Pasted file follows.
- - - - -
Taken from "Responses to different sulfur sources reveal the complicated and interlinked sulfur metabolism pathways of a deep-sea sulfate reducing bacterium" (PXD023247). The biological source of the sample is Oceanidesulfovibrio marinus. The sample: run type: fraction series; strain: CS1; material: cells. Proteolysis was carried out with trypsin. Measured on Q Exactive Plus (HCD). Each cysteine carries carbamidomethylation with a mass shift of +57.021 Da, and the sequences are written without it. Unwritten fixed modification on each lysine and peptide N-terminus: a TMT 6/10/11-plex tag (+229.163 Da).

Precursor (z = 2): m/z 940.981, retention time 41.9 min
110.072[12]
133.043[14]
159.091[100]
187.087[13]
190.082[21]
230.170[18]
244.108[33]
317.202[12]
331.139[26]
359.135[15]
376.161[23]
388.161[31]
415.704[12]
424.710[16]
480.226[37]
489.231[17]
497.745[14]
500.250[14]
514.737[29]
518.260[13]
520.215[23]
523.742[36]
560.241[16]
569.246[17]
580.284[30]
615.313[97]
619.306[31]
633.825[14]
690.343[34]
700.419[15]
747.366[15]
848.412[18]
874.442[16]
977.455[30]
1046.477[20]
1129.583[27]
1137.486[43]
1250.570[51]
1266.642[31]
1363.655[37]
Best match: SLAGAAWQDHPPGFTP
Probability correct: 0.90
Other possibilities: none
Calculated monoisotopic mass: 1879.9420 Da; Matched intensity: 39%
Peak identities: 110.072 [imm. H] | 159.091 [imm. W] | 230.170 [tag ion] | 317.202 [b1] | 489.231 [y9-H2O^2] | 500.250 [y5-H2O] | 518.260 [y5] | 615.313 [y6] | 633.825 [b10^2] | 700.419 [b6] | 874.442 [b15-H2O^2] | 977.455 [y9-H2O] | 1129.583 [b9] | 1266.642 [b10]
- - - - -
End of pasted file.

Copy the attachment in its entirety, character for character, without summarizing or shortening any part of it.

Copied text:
Taken from "Responses to different sulfur sources reveal the complicated and interlinked sulfur metabolism pathways of a deep-sea sulfate reducing bacterium" (PXD023247). The biological source of the sample is Oceanidesulfovibrio marinus. The sample: run type: fraction series; strain: CS1; material: cells. Proteolysis was carried out with trypsin. Measured on Q Exactive Plus (HCD). Each cysteine carries carbamidomethylation with a mass shift of +57.021 Da, and the sequences are written without it. Unwritten fixed modification on each lysine and peptide N-terminus: a TMT 6/10/11-plex tag (+229.163 Da).

Precursor (z = 2): m/z 940.981, retention time 41.9 min
110.072[12]
133.043[14]
159.091[100]
187.087[13]
190.082[21]
230.170[18]
244.108[33]
317.202[12]
331.139[26]
359.135[15]
376.161[23]
388.161[31]
415.704[12]
424.710[16]
480.226[37]
489.231[17]
497.745[14]
500.250[14]
514.737[29]
518.260[13]
520.215[23]
523.742[36]
560.241[16]
569.246[17]
580.284[30]
615.313[97]
619.306[31]
633.825[14]
690.343[34]
700.419[15]
747.366[15]
848.412[18]
874.442[16]
977.455[30]
1046.477[20]
1129.583[27]
1137.486[43]
1250.570[51]
1266.642[31]
1363.655[37]
Best match: SLAGAAWQDHPPGFTP
Probability correct: 0.90
Other possibilities: none
Calculated monoisotopic mass: 1879.9420 Da; Matched intensity: 39%
Peak identities: 110.072 [imm. H] | 159.091 [imm. W] | 230.170 [tag ion] | 317.202 [b1] | 489.231 [y9-H2O^2] | 500.250 [y5-H2O] | 518.260 [y5] | 615.313 [y6] | 633.825 [b10^2] | 700.419 [b6] | 874.442 [b15-H2O^2] | 977.455 [y9-H2O] | 1129.583 [b9] | 1266.642 [b10]